As the extraordinarily creative mind behind the longest-running American sitcom, “The Simpsons,” Matt Groening (which rhymes with raining) has become one of the premier cartoonists and screenwriters of the modern day. His uniquely drawn characters-many featuring a signature overbite-have enamored audiences for the past 23 years, allowing them to laugh at their own folly parodied in the show. When asked about his cartoons, Groening remained humble, stating, “I’m a writer who just happens to draw.”
Born on Feb. 15, 1954 in Portland, Ore., Matthew Abram Groening is the third of five children born to Homer and Margaret Groening. His father, after whom he would later name one of his most well-known cartoons, was a filmmaker, writer, and cartoonist. Groening would spend his formative years in Portland before moving on to a liberal arts school in 1972. While at The Evergreen State College, he served as the editor of the campus newspaper, for which he also drew cartoons. By 1977 Groening decided his interests as a writer would be better served elsewhere, and chose to move to Los Angeles. While in LA, he worked at a series of what he considered to be menial jobs, including washing dishes at a nursing home and landscaping in a sewage treatment plant.
Drawing inspiration from his unpleasant work experience, Groening self-published a comic book titled “Life in Hell,” which would later appear in an alternative newspaper, the Los Angeles Reader. “Life in Hell” proved to be the platform needed to launch his career when it was noticed by Hollywood writer-producer James L. Brooks. Brooks propositioned Groening with an opportunity to create a series of short, animated skits featuring the characters of “Life in Hell” for “The Tracey Ullman Show.” Fearing that the characters would fall into oblivion should the show fail, Groening quickly devised and sketched-while sitting in the lobby of Brooks’ office-what later emerged as the funniest family on Fox.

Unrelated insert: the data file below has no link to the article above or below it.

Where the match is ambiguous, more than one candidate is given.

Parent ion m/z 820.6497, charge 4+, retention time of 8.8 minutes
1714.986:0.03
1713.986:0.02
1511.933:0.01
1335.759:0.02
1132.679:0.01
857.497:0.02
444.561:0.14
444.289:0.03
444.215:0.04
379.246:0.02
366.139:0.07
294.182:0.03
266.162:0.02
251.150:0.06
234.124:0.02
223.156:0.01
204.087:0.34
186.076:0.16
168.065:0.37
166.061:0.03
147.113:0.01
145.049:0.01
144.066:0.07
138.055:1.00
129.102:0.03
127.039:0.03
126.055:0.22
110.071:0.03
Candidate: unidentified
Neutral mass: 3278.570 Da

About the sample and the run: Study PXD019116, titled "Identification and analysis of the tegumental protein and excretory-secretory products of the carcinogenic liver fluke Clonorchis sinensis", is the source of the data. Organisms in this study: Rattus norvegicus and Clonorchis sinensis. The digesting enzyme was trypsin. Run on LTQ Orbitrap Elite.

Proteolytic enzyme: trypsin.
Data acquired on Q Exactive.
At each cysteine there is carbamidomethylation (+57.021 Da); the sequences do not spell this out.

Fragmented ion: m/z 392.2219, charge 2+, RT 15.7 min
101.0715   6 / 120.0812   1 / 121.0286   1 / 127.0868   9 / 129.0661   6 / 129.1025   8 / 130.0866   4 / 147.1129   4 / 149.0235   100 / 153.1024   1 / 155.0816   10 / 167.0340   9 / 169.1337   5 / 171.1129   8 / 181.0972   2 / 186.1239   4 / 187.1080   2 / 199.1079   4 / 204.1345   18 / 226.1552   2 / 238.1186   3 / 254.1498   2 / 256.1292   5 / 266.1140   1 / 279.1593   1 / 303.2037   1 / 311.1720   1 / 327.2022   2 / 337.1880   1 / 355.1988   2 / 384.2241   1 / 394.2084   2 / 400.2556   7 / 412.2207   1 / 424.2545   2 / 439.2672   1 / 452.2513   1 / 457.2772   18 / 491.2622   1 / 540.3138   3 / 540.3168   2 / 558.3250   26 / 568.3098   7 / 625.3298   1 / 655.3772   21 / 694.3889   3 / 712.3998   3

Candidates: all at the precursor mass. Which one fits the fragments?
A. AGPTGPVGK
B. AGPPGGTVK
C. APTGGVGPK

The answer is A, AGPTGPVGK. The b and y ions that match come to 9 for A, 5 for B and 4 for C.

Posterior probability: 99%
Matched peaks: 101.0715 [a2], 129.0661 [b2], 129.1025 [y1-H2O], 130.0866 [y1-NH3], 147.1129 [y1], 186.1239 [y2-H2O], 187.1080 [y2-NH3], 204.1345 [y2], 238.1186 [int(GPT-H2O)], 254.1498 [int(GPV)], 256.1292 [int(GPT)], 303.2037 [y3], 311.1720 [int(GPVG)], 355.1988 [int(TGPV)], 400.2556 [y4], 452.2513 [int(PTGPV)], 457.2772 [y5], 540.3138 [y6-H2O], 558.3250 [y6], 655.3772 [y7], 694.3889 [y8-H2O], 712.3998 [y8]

Two years after the cartoon family (a family based partly on Groening’s own) first appeared on the “Tracey Ullman Show,” “The Simpsons” was adapted into a half-hour series for the Fox Broadcasting Company. The show aired for the first time in 1989, achieving an immense amount of popularity almost instantaneously. “Nobody thought ‘The Simpsons’ was going to be a big hit. It sneaked up on everybody,” remarked Groening on the show’s rapid rise to prominence. Now in its 23rd season, “The Simpsons” has been awarded an impressive 10 Primetime Emmy Awards.
As if the incredible success of “The Simpsons” was not enough, Groening also created the animated science-fiction sitcom “Futurama,” which portrays life in the year 3000. The show debuted in March of 1999 and spent four years on the air before being cancelled by Fox. However, strong DVD sales and respectable TV ratings on Adult Swim prompted Comedy Central to negotiate for the rights to air the show. After acquiring the rights, Comedy Central authorized the making of 26 new episodes which will run until the end of 2013.
Joshua Shapiro is a second-year student majoring in both English and education. He can be reached at JS762110@wcupa.edu.